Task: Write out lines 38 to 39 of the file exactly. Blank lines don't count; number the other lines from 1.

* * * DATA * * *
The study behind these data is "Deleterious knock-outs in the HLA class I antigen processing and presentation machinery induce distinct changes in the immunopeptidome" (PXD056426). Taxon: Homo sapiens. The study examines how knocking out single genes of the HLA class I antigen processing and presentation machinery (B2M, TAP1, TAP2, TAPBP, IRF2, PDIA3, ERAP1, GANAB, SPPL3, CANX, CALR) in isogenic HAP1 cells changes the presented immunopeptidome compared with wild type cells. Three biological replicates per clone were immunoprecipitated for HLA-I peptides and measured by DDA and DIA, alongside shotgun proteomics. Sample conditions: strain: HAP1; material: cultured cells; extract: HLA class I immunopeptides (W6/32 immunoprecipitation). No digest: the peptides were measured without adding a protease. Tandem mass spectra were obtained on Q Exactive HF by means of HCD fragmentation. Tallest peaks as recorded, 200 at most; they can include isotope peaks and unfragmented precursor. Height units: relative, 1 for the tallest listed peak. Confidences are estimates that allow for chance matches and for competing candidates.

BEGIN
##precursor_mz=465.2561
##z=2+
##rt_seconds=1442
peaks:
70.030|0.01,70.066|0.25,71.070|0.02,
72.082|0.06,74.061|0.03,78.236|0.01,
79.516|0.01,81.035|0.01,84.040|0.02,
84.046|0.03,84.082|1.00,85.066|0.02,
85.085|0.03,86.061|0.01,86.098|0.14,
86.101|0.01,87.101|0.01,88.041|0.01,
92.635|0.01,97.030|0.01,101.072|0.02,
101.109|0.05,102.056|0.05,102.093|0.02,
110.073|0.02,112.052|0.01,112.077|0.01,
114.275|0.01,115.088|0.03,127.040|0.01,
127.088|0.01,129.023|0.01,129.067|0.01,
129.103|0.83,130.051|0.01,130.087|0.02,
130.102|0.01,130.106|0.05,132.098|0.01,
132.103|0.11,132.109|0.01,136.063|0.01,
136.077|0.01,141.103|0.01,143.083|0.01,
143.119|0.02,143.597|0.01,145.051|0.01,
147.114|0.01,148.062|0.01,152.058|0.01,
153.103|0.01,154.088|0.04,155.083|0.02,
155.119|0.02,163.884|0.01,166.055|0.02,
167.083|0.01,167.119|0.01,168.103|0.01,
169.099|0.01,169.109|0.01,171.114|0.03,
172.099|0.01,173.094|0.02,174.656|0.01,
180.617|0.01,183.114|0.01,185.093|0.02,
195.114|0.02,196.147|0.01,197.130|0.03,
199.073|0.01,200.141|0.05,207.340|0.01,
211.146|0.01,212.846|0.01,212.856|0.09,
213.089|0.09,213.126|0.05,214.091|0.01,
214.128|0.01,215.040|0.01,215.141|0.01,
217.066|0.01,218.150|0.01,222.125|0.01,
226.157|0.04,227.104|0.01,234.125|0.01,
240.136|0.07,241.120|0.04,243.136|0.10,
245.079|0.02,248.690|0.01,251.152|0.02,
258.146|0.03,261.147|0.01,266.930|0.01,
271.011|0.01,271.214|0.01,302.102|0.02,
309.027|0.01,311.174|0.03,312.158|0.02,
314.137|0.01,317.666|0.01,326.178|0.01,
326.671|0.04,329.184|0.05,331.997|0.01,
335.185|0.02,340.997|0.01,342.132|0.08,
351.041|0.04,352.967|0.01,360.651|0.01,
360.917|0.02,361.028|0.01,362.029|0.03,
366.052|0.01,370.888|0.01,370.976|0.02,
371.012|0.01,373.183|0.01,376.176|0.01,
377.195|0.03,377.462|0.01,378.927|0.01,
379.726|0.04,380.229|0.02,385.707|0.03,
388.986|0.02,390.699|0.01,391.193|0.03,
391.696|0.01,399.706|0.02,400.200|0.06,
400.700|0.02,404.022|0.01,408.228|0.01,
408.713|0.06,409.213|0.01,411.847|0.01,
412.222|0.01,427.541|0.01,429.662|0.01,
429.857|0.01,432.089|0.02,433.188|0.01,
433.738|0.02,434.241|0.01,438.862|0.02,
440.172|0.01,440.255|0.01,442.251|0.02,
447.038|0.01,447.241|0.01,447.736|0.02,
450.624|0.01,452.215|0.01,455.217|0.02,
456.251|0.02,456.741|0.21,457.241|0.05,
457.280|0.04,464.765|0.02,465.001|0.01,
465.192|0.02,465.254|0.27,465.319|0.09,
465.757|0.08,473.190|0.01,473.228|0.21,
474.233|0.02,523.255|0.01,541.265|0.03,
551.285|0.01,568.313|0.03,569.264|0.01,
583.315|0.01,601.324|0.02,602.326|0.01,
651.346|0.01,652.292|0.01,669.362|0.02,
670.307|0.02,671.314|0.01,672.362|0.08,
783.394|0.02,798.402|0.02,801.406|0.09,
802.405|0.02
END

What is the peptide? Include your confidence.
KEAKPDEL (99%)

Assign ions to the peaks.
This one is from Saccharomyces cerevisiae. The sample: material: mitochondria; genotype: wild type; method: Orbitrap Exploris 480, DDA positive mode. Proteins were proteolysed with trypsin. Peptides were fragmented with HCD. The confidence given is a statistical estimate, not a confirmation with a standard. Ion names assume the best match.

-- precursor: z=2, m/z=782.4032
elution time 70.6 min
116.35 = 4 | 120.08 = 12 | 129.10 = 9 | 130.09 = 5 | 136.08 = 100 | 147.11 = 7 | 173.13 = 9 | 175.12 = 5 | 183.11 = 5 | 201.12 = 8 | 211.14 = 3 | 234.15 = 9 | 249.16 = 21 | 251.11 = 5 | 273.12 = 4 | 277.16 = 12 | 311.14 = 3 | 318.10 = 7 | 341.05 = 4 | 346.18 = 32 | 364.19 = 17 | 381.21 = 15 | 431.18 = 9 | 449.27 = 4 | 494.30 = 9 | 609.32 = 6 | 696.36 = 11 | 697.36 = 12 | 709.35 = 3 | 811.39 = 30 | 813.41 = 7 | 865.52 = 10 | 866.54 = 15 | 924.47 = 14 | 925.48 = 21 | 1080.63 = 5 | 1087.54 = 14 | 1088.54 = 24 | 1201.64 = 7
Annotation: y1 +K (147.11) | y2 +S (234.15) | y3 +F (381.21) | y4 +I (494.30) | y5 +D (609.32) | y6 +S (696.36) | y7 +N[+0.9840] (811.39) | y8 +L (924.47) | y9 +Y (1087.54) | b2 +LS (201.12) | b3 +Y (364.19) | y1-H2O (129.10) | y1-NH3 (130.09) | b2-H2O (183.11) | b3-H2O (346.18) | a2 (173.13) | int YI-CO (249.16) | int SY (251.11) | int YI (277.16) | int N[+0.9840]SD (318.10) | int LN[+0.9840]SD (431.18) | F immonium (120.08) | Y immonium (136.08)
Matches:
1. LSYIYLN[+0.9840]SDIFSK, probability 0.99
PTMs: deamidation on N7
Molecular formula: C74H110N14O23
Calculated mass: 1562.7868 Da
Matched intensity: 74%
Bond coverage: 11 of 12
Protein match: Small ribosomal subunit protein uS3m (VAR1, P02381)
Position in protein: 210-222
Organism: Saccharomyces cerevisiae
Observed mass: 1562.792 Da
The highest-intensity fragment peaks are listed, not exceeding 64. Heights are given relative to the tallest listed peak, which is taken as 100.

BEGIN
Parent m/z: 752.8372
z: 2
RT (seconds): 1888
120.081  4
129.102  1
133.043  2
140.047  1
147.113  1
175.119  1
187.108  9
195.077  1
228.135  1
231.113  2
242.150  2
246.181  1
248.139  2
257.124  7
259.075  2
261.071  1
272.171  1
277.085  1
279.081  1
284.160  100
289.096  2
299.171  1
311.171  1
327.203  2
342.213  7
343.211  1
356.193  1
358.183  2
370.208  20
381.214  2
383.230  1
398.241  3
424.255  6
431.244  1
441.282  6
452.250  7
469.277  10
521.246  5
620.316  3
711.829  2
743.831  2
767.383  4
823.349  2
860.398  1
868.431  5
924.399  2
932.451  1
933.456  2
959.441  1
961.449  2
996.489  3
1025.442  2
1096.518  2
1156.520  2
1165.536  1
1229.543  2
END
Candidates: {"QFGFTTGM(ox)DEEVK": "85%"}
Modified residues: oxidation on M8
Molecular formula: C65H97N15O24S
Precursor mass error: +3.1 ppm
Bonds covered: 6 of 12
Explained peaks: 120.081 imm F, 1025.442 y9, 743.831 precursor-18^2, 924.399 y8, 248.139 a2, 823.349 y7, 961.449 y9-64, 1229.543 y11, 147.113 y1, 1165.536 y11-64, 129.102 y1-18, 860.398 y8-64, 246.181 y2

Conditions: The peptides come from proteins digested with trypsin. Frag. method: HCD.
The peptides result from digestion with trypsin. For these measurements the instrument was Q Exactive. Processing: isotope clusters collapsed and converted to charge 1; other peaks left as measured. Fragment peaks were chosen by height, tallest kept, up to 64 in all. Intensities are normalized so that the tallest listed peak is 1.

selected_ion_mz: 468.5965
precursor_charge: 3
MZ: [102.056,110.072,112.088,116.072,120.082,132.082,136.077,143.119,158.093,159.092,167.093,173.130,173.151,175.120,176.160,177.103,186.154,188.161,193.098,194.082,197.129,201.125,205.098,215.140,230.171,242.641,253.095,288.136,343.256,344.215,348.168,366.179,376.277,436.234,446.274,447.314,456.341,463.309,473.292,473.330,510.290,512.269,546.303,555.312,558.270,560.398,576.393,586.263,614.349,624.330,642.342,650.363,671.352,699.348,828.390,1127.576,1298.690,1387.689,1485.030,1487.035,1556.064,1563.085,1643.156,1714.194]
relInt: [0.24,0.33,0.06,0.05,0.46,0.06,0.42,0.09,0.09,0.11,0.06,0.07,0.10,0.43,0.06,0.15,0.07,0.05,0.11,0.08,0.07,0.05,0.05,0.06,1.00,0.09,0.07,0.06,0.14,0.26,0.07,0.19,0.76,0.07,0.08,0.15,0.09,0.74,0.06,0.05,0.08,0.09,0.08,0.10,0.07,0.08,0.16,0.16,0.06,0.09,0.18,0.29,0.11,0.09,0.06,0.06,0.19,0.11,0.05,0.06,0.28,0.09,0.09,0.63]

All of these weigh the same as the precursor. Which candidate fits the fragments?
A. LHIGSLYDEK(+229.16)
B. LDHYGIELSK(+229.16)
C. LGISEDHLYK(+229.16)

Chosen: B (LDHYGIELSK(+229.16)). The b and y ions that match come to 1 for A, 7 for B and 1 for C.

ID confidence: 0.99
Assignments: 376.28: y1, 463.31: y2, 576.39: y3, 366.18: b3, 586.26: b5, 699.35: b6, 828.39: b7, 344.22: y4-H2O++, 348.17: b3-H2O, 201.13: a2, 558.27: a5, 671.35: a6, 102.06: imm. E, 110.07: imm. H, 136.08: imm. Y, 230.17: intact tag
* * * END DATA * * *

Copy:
245.079|0.02,248.690|0.01,251.152|0.02,
258.146|0.03,261.147|0.01,266.930|0.01,